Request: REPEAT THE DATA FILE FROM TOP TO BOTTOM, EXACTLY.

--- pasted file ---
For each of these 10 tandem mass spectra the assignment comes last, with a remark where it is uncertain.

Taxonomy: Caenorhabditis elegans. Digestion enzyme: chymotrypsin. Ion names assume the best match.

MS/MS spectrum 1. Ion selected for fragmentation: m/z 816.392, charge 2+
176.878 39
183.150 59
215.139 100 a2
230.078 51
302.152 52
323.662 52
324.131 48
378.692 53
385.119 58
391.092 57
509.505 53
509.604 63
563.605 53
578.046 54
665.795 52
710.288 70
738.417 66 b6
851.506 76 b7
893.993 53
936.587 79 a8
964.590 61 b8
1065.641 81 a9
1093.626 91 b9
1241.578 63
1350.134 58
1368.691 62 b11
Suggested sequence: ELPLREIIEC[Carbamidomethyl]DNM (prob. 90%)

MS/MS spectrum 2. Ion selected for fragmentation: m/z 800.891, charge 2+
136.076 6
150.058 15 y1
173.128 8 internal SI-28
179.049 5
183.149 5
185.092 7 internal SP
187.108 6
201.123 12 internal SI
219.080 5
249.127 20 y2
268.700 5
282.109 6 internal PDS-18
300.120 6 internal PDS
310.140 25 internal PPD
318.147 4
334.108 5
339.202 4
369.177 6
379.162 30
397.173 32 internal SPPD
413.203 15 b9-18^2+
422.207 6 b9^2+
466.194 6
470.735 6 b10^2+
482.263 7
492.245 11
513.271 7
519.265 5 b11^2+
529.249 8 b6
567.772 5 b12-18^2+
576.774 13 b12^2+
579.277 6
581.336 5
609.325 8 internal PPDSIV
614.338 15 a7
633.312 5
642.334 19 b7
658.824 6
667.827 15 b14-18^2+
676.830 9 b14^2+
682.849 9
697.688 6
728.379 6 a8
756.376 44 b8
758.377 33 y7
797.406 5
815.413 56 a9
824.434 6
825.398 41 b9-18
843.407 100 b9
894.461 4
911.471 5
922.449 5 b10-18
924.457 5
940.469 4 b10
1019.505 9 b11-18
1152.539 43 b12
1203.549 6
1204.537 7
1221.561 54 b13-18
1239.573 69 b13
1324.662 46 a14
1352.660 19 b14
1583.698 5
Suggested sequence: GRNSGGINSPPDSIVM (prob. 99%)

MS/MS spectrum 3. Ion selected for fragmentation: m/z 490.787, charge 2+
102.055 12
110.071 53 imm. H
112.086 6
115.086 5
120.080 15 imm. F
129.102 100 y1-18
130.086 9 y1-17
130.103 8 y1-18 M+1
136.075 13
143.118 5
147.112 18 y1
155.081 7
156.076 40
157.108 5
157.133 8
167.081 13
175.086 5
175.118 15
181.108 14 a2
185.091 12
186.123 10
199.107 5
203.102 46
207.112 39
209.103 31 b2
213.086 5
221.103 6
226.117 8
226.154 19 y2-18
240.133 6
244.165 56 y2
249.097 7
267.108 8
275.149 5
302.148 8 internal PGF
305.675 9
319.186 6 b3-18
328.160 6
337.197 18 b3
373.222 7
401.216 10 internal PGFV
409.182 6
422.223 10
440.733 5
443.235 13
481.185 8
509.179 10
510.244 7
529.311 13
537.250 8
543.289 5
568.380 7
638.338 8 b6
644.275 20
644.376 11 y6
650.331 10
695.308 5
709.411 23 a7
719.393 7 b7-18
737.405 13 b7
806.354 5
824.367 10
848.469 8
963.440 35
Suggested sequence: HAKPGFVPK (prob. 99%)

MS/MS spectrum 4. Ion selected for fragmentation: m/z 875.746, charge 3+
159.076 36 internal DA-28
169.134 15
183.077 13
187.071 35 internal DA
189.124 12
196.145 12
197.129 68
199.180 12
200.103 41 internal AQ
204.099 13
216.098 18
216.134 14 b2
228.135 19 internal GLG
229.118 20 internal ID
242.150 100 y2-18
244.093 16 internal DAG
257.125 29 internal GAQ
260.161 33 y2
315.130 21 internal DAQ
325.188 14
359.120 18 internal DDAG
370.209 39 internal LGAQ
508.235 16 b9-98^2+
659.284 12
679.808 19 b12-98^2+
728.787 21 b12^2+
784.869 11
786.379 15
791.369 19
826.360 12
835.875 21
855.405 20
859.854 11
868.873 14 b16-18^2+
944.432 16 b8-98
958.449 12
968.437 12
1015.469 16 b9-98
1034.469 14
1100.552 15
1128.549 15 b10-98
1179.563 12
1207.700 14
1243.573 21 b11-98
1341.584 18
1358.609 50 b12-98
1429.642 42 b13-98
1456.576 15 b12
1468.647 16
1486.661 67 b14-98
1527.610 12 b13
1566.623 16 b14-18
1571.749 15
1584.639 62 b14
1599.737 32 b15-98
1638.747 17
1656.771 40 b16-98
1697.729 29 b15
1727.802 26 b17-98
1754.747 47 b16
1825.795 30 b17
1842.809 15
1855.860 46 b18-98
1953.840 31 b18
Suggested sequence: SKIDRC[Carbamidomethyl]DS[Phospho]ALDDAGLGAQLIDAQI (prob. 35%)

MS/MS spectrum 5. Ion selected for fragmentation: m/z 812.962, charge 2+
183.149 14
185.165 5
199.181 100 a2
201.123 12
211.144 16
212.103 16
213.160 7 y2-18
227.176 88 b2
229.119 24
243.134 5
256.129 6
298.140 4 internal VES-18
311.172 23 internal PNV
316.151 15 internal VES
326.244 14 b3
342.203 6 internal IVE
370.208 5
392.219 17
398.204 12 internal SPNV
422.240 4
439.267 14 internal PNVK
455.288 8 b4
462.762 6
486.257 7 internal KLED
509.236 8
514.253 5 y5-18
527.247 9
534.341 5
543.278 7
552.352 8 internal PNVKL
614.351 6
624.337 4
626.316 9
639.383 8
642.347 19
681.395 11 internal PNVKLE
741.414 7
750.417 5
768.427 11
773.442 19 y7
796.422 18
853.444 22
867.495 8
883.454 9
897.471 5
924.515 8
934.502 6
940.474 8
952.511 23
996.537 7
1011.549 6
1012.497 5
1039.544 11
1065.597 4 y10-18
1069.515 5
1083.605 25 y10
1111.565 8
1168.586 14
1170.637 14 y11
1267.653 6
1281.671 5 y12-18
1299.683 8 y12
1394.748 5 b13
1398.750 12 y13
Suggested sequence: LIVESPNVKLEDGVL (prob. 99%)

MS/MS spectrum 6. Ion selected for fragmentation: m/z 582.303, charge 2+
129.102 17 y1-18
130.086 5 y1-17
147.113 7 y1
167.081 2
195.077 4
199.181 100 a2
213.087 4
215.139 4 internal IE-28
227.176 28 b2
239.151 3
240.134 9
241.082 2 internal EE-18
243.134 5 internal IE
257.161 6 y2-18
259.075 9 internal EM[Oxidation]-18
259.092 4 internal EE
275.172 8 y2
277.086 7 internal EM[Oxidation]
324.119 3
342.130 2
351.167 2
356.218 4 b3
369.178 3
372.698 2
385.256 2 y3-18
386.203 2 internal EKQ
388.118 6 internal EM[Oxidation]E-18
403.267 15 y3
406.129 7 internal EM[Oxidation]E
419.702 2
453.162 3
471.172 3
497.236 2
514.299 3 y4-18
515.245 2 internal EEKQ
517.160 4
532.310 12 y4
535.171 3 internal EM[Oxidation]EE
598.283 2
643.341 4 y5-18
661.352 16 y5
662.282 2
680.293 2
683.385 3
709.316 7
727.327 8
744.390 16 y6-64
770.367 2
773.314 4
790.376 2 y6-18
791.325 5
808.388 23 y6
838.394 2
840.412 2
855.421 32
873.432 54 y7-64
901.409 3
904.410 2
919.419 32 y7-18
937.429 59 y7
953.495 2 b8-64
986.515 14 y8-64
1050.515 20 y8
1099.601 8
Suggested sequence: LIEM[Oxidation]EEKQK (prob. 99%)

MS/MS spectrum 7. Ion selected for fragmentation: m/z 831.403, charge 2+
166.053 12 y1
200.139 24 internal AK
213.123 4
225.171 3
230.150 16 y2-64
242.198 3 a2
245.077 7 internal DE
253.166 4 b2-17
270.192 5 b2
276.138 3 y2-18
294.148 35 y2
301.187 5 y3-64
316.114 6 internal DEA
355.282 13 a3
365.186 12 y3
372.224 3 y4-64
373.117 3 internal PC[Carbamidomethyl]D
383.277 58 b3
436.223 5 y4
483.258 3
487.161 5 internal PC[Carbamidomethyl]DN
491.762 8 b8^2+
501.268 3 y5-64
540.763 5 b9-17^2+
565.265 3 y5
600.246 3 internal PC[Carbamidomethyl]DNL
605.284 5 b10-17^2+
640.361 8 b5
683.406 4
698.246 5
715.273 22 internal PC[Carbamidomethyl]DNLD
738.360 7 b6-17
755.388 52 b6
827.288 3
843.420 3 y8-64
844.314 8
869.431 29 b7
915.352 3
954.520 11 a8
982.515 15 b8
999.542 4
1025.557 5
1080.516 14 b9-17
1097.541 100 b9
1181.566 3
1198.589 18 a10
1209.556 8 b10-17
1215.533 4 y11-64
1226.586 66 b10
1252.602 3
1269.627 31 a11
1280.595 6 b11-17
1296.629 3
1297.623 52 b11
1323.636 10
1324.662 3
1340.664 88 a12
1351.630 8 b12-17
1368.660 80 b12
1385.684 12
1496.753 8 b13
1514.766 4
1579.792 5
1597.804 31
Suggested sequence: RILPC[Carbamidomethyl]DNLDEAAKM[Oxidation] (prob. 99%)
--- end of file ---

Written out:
For each of these 10 tandem mass spectra the assignment comes last, with a remark where it is uncertain.

Taxonomy: Caenorhabditis elegans. Digestion enzyme: chymotrypsin. Ion names assume the best match.

MS/MS spectrum 1. Ion selected for fragmentation: m/z 816.392, charge 2+
176.878 39
183.150 59
215.139 100 a2
230.078 51
302.152 52
323.662 52
324.131 48
378.692 53
385.119 58
391.092 57
509.505 53
509.604 63
563.605 53
578.046 54
665.795 52
710.288 70
738.417 66 b6
851.506 76 b7
893.993 53
936.587 79 a8
964.590 61 b8
1065.641 81 a9
1093.626 91 b9
1241.578 63
1350.134 58
1368.691 62 b11
Suggested sequence: ELPLREIIEC[Carbamidomethyl]DNM (prob. 90%)

MS/MS spectrum 2. Ion selected for fragmentation: m/z 800.891, charge 2+
136.076 6
150.058 15 y1
173.128 8 internal SI-28
179.049 5
183.149 5
185.092 7 internal SP
187.108 6
201.123 12 internal SI
219.080 5
249.127 20 y2
268.700 5
282.109 6 internal PDS-18
300.120 6 internal PDS
310.140 25 internal PPD
318.147 4
334.108 5
339.202 4
369.177 6
379.162 30
397.173 32 internal SPPD
413.203 15 b9-18^2+
422.207 6 b9^2+
466.194 6
470.735 6 b10^2+
482.263 7
492.245 11
513.271 7
519.265 5 b11^2+
529.249 8 b6
567.772 5 b12-18^2+
576.774 13 b12^2+
579.277 6
581.336 5
609.325 8 internal PPDSIV
614.338 15 a7
633.312 5
642.334 19 b7
658.824 6
667.827 15 b14-18^2+
676.830 9 b14^2+
682.849 9
697.688 6
728.379 6 a8
756.376 44 b8
758.377 33 y7
797.406 5
815.413 56 a9
824.434 6
825.398 41 b9-18
843.407 100 b9
894.461 4
911.471 5
922.449 5 b10-18
924.457 5
940.469 4 b10
1019.505 9 b11-18
1152.539 43 b12
1203.549 6
1204.537 7
1221.561 54 b13-18
1239.573 69 b13
1324.662 46 a14
1352.660 19 b14
1583.698 5
Suggested sequence: GRNSGGINSPPDSIVM (prob. 99%)

MS/MS spectrum 3. Ion selected for fragmentation: m/z 490.787, charge 2+
102.055 12
110.071 53 imm. H
112.086 6
115.086 5
120.080 15 imm. F
129.102 100 y1-18
130.086 9 y1-17
130.103 8 y1-18 M+1
136.075 13
143.118 5
147.112 18 y1
155.081 7
156.076 40
157.108 5
157.133 8
167.081 13
175.086 5
175.118 15
181.108 14 a2
185.091 12
186.123 10
199.107 5
203.102 46
207.112 39
209.103 31 b2
213.086 5
221.103 6
226.117 8
226.154 19 y2-18
240.133 6
244.165 56 y2
249.097 7
267.108 8
275.149 5
302.148 8 internal PGF
305.675 9
319.186 6 b3-18
328.160 6
337.197 18 b3
373.222 7
401.216 10 internal PGFV
409.182 6
422.223 10
440.733 5
443.235 13
481.185 8
509.179 10
510.244 7
529.311 13
537.250 8
543.289 5
568.380 7
638.338 8 b6
644.275 20
644.376 11 y6
650.331 10
695.308 5
709.411 23 a7
719.393 7 b7-18
737.405 13 b7
806.354 5
824.367 10
848.469 8
963.440 35
Suggested sequence: HAKPGFVPK (prob. 99%)

MS/MS spectrum 4. Ion selected for fragmentation: m/z 875.746, charge 3+
159.076 36 internal DA-28
169.134 15
183.077 13
187.071 35 internal DA
189.124 12
196.145 12
197.129 68
199.180 12
200.103 41 internal AQ
204.099 13
216.098 18
216.134 14 b2
228.135 19 internal GLG
229.118 20 internal ID
242.150 100 y2-18
244.093 16 internal DAG
257.125 29 internal GAQ
260.161 33 y2
315.130 21 internal DAQ
325.188 14
359.120 18 internal DDAG
370.209 39 internal LGAQ
508.235 16 b9-98^2+
659.284 12
679.808 19 b12-98^2+
728.787 21 b12^2+
784.869 11
786.379 15
791.369 19
826.360 12
835.875 21
855.405 20
859.854 11
868.873 14 b16-18^2+
944.432 16 b8-98
958.449 12
968.437 12
1015.469 16 b9-98
1034.469 14
1100.552 15
1128.549 15 b10-98
1179.563 12
1207.700 14
1243.573 21 b11-98
1341.584 18
1358.609 50 b12-98
1429.642 42 b13-98
1456.576 15 b12
1468.647 16
1486.661 67 b14-98
1527.610 12 b13
1566.623 16 b14-18
1571.749 15
1584.639 62 b14
1599.737 32 b15-98
1638.747 17
1656.771 40 b16-98
1697.729 29 b15
1727.802 26 b17-98
1754.747 47 b16
1825.795 30 b17
1842.809 15
1855.860 46 b18-98
1953.840 31 b18
Suggested sequence: SKIDRC[Carbamidomethyl]DS[Phospho]ALDDAGLGAQLIDAQI (prob. 35%)

MS/MS spectrum 5. Ion selected for fragmentation: m/z 812.962, charge 2+
183.149 14
185.165 5
199.181 100 a2
201.123 12
211.144 16
212.103 16
213.160 7 y2-18
227.176 88 b2
229.119 24
243.134 5
256.129 6
298.140 4 internal VES-18
311.172 23 internal PNV
316.151 15 internal VES
326.244 14 b3
342.203 6 internal IVE
370.208 5
392.219 17
398.204 12 internal SPNV
422.240 4
439.267 14 internal PNVK
455.288 8 b4
462.762 6
486.257 7 internal KLED
509.236 8
514.253 5 y5-18
527.247 9
534.341 5
543.278 7
552.352 8 internal PNVKL
614.351 6
624.337 4
626.316 9
639.383 8
642.347 19
681.395 11 internal PNVKLE
741.414 7
750.417 5
768.427 11
773.442 19 y7
796.422 18
853.444 22
867.495 8
883.454 9
897.471 5
924.515 8
934.502 6
940.474 8
952.511 23
996.537 7
1011.549 6
1012.497 5
1039.544 11
1065.597 4 y10-18
1069.515 5
1083.605 25 y10
1111.565 8
1168.586 14
1170.637 14 y11
1267.653 6
1281.671 5 y12-18
1299.683 8 y12
1394.748 5 b13
1398.750 12 y13
Suggested sequence: LIVESPNVKLEDGVL (prob. 99%)

MS/MS spectrum 6. Ion selected for fragmentation: m/z 582.303, charge 2+
129.102 17 y1-18
130.086 5 y1-17
147.113 7 y1
167.081 2
195.077 4
199.181 100 a2
213.087 4
215.139 4 internal IE-28
227.176 28 b2
239.151 3
240.134 9
241.082 2 internal EE-18
243.134 5 internal IE
257.161 6 y2-18
259.075 9 internal EM[Oxidation]-18
259.092 4 internal EE
275.172 8 y2
277.086 7 internal EM[Oxidation]
324.119 3
342.130 2
351.167 2
356.218 4 b3
369.178 3
372.698 2
385.256 2 y3-18
386.203 2 internal EKQ
388.118 6 internal EM[Oxidation]E-18
403.267 15 y3
406.129 7 internal EM[Oxidation]E
419.702 2
453.162 3
471.172 3
497.236 2
514.299 3 y4-18
515.245 2 internal EEKQ
517.160 4
532.310 12 y4
535.171 3 internal EM[Oxidation]EE
598.283 2
643.341 4 y5-18
661.352 16 y5
662.282 2
680.293 2
683.385 3
709.316 7
727.327 8
744.390 16 y6-64
770.367 2
773.314 4
790.376 2 y6-18
791.325 5
808.388 23 y6
838.394 2
840.412 2
855.421 32
873.432 54 y7-64
901.409 3
904.410 2
919.419 32 y7-18
937.429 59 y7
953.495 2 b8-64
986.515 14 y8-64
1050.515 20 y8
1099.601 8
Suggested sequence: LIEM[Oxidation]EEKQK (prob. 99%)

MS/MS spectrum 7. Ion selected for fragmentation: m/z 831.403, charge 2+
166.053 12 y1
200.139 24 internal AK
213.123 4
225.171 3
230.150 16 y2-64
242.198 3 a2
245.077 7 internal DE
253.166 4 b2-17
270.192 5 b2
276.138 3 y2-18
294.148 35 y2
301.187 5 y3-64
316.114 6 internal DEA
355.282 13 a3
365.186 12 y3
372.224 3 y4-64
373.117 3 internal PC[Carbamidomethyl]D
383.277 58 b3
436.223 5 y4
483.258 3
487.161 5 internal PC[Carbamidomethyl]DN
491.762 8 b8^2+
501.268 3 y5-64
540.763 5 b9-17^2+
565.265 3 y5
600.246 3 internal PC[Carbamidomethyl]DNL
605.284 5 b10-17^2+
640.361 8 b5
683.406 4
698.246 5
715.273 22 internal PC[Carbamidomethyl]DNLD
738.360 7 b6-17
755.388 52 b6
827.288 3
843.420 3 y8-64
844.314 8
869.431 29 b7
915.352 3
954.520 11 a8
982.515 15 b8
999.542 4
1025.557 5
1080.516 14 b9-17
1097.541 100 b9
1181.566 3
1198.589 18 a10
1209.556 8 b10-17
1215.533 4 y11-64
1226.586 66 b10
1252.602 3
1269.627 31 a11
1280.595 6 b11-17
1296.629 3
1297.623 52 b11
1323.636 10
1324.662 3
1340.664 88 a12
1351.630 8 b12-17
1368.660 80 b12
1385.684 12
1496.753 8 b13
1514.766 4
1579.792 5
1597.804 31
Suggested sequence: RILPC[Carbamidomethyl]DNLDEAAKM[Oxidation] (prob. 99%)